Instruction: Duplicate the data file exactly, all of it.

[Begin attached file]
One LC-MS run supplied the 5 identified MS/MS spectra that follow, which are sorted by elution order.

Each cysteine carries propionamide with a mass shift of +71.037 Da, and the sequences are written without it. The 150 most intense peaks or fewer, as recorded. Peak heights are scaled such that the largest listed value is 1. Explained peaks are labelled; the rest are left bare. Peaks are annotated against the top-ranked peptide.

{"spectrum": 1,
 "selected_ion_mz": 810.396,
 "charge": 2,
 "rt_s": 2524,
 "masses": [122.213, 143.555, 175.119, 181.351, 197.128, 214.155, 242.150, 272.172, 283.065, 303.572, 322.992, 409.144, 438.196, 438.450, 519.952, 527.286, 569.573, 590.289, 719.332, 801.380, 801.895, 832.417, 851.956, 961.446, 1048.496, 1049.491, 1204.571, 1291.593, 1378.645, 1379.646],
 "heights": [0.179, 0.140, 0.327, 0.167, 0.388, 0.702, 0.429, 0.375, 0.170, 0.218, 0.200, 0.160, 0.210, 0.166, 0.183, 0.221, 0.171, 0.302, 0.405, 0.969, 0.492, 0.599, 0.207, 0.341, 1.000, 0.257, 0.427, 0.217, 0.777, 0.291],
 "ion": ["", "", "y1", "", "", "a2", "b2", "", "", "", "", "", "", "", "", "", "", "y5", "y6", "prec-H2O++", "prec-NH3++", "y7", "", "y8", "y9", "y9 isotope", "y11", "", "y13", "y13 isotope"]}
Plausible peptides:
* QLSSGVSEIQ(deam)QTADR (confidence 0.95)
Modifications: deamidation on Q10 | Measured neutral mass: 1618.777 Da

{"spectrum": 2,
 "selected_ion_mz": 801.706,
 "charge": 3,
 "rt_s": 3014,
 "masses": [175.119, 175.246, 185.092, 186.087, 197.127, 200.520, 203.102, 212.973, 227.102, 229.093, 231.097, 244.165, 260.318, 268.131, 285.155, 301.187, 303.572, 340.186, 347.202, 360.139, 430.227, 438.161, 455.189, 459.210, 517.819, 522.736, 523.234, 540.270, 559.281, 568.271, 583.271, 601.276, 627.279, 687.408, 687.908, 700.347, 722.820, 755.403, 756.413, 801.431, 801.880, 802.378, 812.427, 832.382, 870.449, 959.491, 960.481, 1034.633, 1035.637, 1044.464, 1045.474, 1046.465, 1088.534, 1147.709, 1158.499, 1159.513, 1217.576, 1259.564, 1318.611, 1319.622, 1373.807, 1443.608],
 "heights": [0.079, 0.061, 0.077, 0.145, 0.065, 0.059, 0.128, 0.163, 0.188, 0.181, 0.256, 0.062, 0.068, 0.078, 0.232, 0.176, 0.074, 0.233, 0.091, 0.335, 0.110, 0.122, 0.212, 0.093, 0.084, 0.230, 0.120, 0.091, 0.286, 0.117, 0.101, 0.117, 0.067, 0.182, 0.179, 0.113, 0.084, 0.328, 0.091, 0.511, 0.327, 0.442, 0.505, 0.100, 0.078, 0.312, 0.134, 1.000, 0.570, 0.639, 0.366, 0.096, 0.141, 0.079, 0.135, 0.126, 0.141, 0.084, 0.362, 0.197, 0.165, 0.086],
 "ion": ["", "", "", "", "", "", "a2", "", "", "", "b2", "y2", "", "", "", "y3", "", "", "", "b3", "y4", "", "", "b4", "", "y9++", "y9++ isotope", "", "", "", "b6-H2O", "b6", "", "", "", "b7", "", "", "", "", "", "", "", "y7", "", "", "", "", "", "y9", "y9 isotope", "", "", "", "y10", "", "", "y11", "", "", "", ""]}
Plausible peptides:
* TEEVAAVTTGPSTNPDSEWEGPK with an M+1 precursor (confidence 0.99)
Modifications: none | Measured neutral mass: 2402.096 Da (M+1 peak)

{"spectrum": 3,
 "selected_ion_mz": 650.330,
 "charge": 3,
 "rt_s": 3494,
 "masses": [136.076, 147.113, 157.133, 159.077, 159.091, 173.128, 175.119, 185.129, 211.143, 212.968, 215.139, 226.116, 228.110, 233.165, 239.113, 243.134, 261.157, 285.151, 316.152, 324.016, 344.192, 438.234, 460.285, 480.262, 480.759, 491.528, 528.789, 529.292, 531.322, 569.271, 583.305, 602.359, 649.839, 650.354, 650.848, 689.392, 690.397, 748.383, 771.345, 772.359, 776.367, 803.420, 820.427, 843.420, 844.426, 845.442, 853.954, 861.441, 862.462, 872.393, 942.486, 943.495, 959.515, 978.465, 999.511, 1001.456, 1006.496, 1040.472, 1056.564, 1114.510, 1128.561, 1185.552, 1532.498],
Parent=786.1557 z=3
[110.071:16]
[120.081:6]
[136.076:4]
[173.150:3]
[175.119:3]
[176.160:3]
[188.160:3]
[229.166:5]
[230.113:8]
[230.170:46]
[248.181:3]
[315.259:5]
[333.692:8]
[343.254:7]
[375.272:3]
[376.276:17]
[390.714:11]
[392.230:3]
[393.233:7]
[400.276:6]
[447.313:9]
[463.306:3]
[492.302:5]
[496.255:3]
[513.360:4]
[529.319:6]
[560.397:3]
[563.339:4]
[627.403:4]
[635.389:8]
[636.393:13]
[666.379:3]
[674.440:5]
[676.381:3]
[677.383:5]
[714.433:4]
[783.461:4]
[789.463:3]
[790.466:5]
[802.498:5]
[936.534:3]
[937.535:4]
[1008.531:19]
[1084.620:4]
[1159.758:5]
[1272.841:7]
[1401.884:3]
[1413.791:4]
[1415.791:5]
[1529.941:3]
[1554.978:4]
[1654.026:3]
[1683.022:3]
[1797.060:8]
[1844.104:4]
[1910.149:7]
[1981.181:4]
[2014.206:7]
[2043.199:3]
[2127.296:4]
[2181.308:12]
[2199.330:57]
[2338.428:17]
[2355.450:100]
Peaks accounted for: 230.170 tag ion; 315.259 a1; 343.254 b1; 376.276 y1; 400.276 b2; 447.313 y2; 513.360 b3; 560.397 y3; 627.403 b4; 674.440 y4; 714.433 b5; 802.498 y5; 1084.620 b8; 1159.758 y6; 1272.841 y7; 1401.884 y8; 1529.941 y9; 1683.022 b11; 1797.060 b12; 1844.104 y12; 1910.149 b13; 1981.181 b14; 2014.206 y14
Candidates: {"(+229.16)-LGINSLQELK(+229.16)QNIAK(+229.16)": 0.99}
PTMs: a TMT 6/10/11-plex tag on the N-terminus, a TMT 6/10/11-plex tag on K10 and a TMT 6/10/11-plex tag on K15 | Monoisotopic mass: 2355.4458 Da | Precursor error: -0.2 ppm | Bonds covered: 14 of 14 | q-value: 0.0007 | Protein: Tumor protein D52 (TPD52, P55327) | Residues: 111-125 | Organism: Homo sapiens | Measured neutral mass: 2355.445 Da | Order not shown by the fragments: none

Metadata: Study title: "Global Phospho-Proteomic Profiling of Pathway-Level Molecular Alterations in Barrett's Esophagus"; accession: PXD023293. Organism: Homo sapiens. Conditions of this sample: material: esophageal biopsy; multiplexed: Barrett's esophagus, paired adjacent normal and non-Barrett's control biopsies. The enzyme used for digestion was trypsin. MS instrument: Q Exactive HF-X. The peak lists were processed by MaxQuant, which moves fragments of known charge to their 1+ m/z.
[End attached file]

One LC-MS run supplied the 5 identified MS/MS spectra that follow, which are sorted by elution order.

Each cysteine carries propionamide with a mass shift of +71.037 Da, and the sequences are written without it. The 150 most intense peaks or fewer, as recorded. Peak heights are scaled such that the largest listed value is 1. Explained peaks are labelled; the rest are left bare. Peaks are annotated against the top-ranked peptide.

{"spectrum": 1,
 "selected_ion_mz": 810.396,
 "charge": 2,
 "rt_s": 2524,
 "masses": [122.213, 143.555, 175.119, 181.351, 197.128, 214.155, 242.150, 272.172, 283.065, 303.572, 322.992, 409.144, 438.196, 438.450, 519.952, 527.286, 569.573, 590.289, 719.332, 801.380, 801.895, 832.417, 851.956, 961.446, 1048.496, 1049.491, 1204.571, 1291.593, 1378.645, 1379.646],
 "heights": [0.179, 0.140, 0.327, 0.167, 0.388, 0.702, 0.429, 0.375, 0.170, 0.218, 0.200, 0.160, 0.210, 0.166, 0.183, 0.221, 0.171, 0.302, 0.405, 0.969, 0.492, 0.599, 0.207, 0.341, 1.000, 0.257, 0.427, 0.217, 0.777, 0.291],
 "ion": ["", "", "y1", "", "", "a2", "b2", "", "", "", "", "", "", "", "", "", "", "y5", "y6", "prec-H2O++", "prec-NH3++", "y7", "", "y8", "y9", "y9 isotope", "y11", "", "y13", "y13 isotope"]}
Plausible peptides:
* QLSSGVSEIQ(deam)QTADR (confidence 0.95)
Modifications: deamidation on Q10 | Measured neutral mass: 1618.777 Da

{"spectrum": 2,
 "selected_ion_mz": 801.706,
 "charge": 3,
 "rt_s": 3014,
 "masses": [175.119, 175.246, 185.092, 186.087, 197.127, 200.520, 203.102, 212.973, 227.102, 229.093, 231.097, 244.165, 260.318, 268.131, 285.155, 301.187, 303.572, 340.186, 347.202, 360.139, 430.227, 438.161, 455.189, 459.210, 517.819, 522.736, 523.234, 540.270, 559.281, 568.271, 583.271, 601.276, 627.279, 687.408, 687.908, 700.347, 722.820, 755.403, 756.413, 801.431, 801.880, 802.378, 812.427, 832.382, 870.449, 959.491, 960.481, 1034.633, 1035.637, 1044.464, 1045.474, 1046.465, 1088.534, 1147.709, 1158.499, 1159.513, 1217.576, 1259.564, 1318.611, 1319.622, 1373.807, 1443.608],
 "heights": [0.079, 0.061, 0.077, 0.145, 0.065, 0.059, 0.128, 0.163, 0.188, 0.181, 0.256, 0.062, 0.068, 0.078, 0.232, 0.176, 0.074, 0.233, 0.091, 0.335, 0.110, 0.122, 0.212, 0.093, 0.084, 0.230, 0.120, 0.091, 0.286, 0.117, 0.101, 0.117, 0.067, 0.182, 0.179, 0.113, 0.084, 0.328, 0.091, 0.511, 0.327, 0.442, 0.505, 0.100, 0.078, 0.312, 0.134, 1.000, 0.570, 0.639, 0.366, 0.096, 0.141, 0.079, 0.135, 0.126, 0.141, 0.084, 0.362, 0.197, 0.165, 0.086],
 "ion": ["", "", "", "", "", "", "a2", "", "", "", "b2", "y2", "", "", "", "y3", "", "", "", "b3", "y4", "", "", "b4", "", "y9++", "y9++ isotope", "", "", "", "b6-H2O", "b6", "", "", "", "b7", "", "", "", "", "", "", "", "y7", "", "", "", "", "", "y9", "y9 isotope", "", "", "", "y10", "", "", "y11", "", "", "", ""]}
Plausible peptides:
* TEEVAAVTTGPSTNPDSEWEGPK with an M+1 precursor (confidence 0.99)
Modifications: none | Measured neutral mass: 2402.096 Da (M+1 peak)

{"spectrum": 3,
 "selected_ion_mz": 650.330,
 "charge": 3,
 "rt_s": 3494,
 "masses": [136.076, 147.113, 157.133, 159.077, 159.091, 173.128, 175.119, 185.129, 211.143, 212.968, 215.139, 226.116, 228.110, 233.165, 239.113, 243.134, 261.157, 285.151, 316.152, 324.016, 344.192, 438.234, 460.285, 480.262, 480.759, 491.528, 528.789, 529.292, 531.322, 569.271, 583.305, 602.359, 649.839, 650.354, 650.848, 689.392, 690.397, 748.383, 771.345, 772.359, 776.367, 803.420, 820.427, 843.420, 844.426, 845.442, 853.954, 861.441, 862.462, 872.393, 942.486, 943.495, 959.515, 978.465, 999.511, 1001.456, 1006.496, 1040.472, 1056.564, 1114.510, 1128.561, 1185.552, 1532.498],
Parent=786.1557 z=3
[110.071:16]
[120.081:6]
[136.076:4]
[173.150:3]
[175.119:3]
[176.160:3]
[188.160:3]
[229.166:5]
[230.113:8]
[230.170:46]
[248.181:3]
[315.259:5]
[333.692:8]
[343.254:7]
[375.272:3]
[376.276:17]
[390.714:11]
[392.230:3]
[393.233:7]
[400.276:6]
[447.313:9]
[463.306:3]
[492.302:5]
[496.255:3]
[513.360:4]
[529.319:6]
[560.397:3]
[563.339:4]
[627.403:4]
[635.389:8]
[636.393:13]
[666.379:3]
[674.440:5]
[676.381:3]
[677.383:5]
[714.433:4]
[783.461:4]
[789.463:3]
[790.466:5]
[802.498:5]
[936.534:3]
[937.535:4]
[1008.531:19]
[1084.620:4]
[1159.758:5]
[1272.841:7]
[1401.884:3]
[1413.791:4]
[1415.791:5]
[1529.941:3]
[1554.978:4]
[1654.026:3]
[1683.022:3]
[1797.060:8]
[1844.104:4]
[1910.149:7]
[1981.181:4]
[2014.206:7]
[2043.199:3]
[2127.296:4]
[2181.308:12]
[2199.330:57]
[2338.428:17]
[2355.450:100]
Peaks accounted for: 230.170 tag ion; 315.259 a1; 343.254 b1; 376.276 y1; 400.276 b2; 447.313 y2; 513.360 b3; 560.397 y3; 627.403 b4; 674.440 y4; 714.433 b5; 802.498 y5; 1084.620 b8; 1159.758 y6; 1272.841 y7; 1401.884 y8; 1529.941 y9; 1683.022 b11; 1797.060 b12; 1844.104 y12; 1910.149 b13; 1981.181 b14; 2014.206 y14
Candidates: {"(+229.16)-LGINSLQELK(+229.16)QNIAK(+229.16)": 0.99}
PTMs: a TMT 6/10/11-plex tag on the N-terminus, a TMT 6/10/11-plex tag on K10 and a TMT 6/10/11-plex tag on K15 | Monoisotopic mass: 2355.4458 Da | Precursor error: -0.2 ppm | Bonds covered: 14 of 14 | q-value: 0.0007 | Protein: Tumor protein D52 (TPD52, P55327) | Residues: 111-125 | Organism: Homo sapiens | Measured neutral mass: 2355.445 Da | Order not shown by the fragments: none

Metadata: Study title: "Global Phospho-Proteomic Profiling of Pathway-Level Molecular Alterations in Barrett's Esophagus"; accession: PXD023293. Organism: Homo sapiens. Conditions of this sample: material: esophageal biopsy; multiplexed: Barrett's esophagus, paired adjacent normal and non-Barrett's control biopsies. The enzyme used for digestion was trypsin. MS instrument: Q Exactive HF-X. The peak lists were processed by MaxQuant, which moves fragments of known charge to their 1+ m/z.